Bitcoin ETF: Jay Clayton expresses security concerns

A Bitcoin ETF is a partly longed-for investment vehicle in the crypto community. It is intended to flush big money into the ecosystem and attract institutional investors. Now SEC Chairman Jay Clayton commented on the issue.

Jay Clayton, chairman of the US Securities and Exchange Commission, commented on 26 November on a hotly debated topic in the crypto community:

Bitcoin trader ETFs

They have the reputation of radiating security for potential investors – and thus luring new money into the Bitcoin trader market. Exchange-traded funds are investment funds that track indices and have the same price trend as the underlying index (in this case Bitcoin). This means that investors can ultimately benefit from a performance without fearing a scam and actually having to buy the asset in question. In short, a Bitcoin ETF would greatly simplify investment in crypto currencies.

The question as to whether the Securities and Exchange Commission has finally agreed to allow ETFs has been a concern for the community for some time now. Only in November did VanEck say that all the conditions for admission had already been met. So far, however, no one has heard anything more about an approval. This should come as no surprise, as the SEC’s list of questions is quite long. With a decentralised technology and a more or less unregulated market environment, it is not necessarily easy to monitor or prevent things such as liquidity, custody, arbitrage and manipulation.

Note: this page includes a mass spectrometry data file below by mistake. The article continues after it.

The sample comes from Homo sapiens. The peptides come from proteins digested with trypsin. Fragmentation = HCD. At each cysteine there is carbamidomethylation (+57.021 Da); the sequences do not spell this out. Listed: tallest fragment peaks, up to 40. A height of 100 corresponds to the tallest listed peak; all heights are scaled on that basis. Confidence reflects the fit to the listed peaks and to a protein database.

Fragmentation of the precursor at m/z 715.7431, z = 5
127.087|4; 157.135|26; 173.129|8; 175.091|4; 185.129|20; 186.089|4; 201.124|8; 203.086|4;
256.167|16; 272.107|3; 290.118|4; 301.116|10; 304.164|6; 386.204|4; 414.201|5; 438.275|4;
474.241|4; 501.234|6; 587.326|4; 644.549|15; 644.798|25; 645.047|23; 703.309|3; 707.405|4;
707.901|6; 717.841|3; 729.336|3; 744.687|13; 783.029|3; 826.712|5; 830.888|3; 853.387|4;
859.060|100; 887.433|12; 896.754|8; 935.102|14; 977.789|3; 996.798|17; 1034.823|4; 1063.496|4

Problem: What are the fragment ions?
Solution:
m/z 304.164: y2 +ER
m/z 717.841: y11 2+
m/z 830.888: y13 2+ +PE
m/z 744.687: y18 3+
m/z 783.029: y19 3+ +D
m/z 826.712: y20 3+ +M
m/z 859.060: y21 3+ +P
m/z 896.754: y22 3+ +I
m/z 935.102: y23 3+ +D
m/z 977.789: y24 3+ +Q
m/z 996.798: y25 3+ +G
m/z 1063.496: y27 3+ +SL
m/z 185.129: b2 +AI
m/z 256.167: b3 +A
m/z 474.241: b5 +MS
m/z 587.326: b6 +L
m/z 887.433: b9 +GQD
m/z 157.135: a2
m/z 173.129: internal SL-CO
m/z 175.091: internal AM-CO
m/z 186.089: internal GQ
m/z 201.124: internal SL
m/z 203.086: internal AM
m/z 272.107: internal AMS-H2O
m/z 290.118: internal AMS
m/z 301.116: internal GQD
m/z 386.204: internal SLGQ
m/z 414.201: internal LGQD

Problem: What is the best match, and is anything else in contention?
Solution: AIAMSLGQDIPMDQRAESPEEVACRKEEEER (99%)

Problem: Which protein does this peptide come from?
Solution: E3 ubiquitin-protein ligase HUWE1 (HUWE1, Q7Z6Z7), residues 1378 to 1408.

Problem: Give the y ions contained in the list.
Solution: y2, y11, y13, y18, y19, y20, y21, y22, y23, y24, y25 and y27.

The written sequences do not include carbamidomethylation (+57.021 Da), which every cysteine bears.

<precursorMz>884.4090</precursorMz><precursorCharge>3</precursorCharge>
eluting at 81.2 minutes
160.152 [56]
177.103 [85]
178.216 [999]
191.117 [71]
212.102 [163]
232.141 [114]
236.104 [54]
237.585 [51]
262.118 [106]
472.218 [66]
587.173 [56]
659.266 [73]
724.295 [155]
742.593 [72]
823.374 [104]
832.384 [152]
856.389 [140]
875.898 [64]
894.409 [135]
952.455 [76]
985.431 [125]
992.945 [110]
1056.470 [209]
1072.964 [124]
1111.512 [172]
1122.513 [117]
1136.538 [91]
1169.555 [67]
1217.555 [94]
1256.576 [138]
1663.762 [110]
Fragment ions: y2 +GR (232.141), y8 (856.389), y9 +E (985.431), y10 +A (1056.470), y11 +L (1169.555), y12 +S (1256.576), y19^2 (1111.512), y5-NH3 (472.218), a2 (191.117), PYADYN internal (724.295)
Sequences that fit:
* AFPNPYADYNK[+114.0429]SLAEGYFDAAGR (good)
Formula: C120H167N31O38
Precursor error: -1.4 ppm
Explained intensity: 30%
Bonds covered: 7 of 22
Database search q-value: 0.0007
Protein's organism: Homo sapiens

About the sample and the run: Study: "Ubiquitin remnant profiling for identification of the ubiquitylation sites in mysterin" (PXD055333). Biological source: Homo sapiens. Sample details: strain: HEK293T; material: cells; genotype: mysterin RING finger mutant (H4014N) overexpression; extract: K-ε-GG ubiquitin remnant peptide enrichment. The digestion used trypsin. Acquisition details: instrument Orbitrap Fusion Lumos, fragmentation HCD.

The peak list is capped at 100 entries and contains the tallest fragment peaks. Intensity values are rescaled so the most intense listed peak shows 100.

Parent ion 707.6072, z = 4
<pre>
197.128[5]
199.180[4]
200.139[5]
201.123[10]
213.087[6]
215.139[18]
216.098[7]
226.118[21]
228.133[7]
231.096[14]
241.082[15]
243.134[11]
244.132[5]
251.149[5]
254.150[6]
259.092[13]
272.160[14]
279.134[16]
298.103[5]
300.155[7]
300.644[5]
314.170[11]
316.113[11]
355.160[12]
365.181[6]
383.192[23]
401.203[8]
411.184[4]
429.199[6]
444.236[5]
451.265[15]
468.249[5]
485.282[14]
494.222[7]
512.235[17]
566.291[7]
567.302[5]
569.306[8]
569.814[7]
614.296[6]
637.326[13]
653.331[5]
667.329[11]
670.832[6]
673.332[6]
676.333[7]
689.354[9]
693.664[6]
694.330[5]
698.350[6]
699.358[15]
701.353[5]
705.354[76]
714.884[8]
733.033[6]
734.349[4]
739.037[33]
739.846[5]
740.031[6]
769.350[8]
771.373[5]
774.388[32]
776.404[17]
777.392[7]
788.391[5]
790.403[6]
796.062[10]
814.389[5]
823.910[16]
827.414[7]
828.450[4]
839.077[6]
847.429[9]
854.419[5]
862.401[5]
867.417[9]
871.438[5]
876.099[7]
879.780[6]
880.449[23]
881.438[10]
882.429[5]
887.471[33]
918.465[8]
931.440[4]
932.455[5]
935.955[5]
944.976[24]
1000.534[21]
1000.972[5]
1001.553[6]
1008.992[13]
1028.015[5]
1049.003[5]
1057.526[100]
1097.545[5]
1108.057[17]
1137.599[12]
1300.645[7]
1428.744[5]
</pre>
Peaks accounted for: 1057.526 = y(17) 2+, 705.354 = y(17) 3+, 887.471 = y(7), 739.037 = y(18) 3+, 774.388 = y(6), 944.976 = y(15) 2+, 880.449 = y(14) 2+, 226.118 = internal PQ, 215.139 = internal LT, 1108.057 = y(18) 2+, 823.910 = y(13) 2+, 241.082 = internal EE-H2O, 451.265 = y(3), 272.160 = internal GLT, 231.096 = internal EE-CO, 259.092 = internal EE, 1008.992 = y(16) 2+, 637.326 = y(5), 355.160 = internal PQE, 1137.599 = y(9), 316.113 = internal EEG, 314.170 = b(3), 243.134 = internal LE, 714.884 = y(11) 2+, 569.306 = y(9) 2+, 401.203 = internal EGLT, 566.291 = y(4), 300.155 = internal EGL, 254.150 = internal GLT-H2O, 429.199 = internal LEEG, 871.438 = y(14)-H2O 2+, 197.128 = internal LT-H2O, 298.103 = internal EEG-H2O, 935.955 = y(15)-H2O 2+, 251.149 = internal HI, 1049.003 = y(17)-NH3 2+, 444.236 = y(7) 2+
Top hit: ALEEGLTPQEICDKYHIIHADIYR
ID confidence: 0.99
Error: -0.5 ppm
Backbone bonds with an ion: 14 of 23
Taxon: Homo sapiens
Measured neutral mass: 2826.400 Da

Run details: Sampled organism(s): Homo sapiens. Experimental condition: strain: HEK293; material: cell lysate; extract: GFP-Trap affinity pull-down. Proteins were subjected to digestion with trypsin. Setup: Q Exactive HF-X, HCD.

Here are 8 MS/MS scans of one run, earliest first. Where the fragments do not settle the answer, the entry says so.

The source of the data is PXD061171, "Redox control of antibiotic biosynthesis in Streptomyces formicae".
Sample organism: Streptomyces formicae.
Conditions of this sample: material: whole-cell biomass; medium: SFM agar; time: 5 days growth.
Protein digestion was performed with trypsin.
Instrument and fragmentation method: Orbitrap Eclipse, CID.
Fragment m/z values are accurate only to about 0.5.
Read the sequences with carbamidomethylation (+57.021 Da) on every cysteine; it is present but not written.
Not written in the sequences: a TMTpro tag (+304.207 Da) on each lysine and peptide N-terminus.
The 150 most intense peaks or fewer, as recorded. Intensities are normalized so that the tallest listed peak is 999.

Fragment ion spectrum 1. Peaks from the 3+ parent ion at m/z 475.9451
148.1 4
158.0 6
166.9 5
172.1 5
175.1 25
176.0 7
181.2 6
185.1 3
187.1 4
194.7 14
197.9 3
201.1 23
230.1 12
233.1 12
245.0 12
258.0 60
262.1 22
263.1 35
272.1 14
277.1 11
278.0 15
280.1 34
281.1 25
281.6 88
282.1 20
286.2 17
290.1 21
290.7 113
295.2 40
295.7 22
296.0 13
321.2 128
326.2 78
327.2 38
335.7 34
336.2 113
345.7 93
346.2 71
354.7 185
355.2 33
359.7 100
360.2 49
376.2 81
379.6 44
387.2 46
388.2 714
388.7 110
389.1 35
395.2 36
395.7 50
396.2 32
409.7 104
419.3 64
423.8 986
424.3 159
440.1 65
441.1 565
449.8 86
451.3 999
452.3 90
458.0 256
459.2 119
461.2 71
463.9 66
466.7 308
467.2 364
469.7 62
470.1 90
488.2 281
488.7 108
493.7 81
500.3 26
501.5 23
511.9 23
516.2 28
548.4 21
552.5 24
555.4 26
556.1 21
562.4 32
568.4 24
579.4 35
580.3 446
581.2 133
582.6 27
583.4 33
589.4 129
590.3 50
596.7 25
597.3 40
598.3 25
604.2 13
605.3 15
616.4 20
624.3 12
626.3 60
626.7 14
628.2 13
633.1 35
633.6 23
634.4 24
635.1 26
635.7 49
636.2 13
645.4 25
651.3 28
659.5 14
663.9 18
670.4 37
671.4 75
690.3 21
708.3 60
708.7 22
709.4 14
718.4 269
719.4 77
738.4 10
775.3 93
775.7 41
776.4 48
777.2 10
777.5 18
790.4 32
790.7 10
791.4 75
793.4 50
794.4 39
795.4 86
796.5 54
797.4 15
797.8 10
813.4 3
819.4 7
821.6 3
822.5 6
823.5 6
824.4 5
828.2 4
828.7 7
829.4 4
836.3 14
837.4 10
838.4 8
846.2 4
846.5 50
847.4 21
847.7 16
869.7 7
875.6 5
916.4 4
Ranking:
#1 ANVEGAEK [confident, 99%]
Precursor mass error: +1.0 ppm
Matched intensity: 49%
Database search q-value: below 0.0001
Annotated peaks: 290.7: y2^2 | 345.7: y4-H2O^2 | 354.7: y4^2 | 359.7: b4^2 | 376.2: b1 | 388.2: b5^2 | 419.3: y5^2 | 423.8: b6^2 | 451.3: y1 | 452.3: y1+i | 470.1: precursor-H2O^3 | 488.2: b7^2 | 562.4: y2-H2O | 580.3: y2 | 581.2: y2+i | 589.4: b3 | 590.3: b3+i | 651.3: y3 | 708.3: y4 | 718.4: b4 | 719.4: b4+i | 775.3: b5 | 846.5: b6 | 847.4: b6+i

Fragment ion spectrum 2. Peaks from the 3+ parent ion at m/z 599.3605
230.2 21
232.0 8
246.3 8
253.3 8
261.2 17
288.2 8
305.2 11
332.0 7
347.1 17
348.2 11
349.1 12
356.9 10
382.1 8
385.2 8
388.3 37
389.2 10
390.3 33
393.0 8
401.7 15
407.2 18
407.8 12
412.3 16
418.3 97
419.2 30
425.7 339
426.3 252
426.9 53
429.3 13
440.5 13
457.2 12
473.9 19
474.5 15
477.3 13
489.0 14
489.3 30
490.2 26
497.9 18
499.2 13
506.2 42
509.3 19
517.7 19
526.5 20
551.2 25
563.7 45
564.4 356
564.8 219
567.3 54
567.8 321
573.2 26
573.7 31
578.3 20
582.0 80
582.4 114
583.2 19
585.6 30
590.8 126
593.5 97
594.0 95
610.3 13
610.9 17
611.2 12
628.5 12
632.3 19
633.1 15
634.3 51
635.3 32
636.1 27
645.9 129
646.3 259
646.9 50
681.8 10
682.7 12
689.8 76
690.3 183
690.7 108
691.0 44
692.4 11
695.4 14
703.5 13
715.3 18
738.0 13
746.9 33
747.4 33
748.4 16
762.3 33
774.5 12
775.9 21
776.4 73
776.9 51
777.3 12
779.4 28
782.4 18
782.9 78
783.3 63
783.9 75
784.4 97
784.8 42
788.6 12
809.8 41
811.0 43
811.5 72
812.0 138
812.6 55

Bitcoin ETF: Security concerns still predominate crypto trader

In this context, Jay Clayton also expressed concerns about the crypto trader funds. According to Bloomberg he said that crypto currencies are still not protected against theft and/or can be manipulated: Crypto Trader Review 2018 » Full Scam Check

“What investors expect is that the trade […] underlying the ETF is a meaningful trade that is free […] from the significant risk of manipulation. This type of protection does not exist in many of the markets where digital currencies are traded”.

Thus, Bitcoin ETFs are unlikely to be approved in the near future. Considering the current situation around Exchanges, one can understand Clayton’s concerns. The debate over Bitfinex and the alleged manipulation of Tether alone are not necessarily evidence of a safe ecosystem. Also the Causa Envion leaves so some hurt investors behind.

What one must not overlook here, however, is that it is the stock exchanges and other middlemen who are not (always) safe. The Bitcoin blockchain itself is difficult to crack.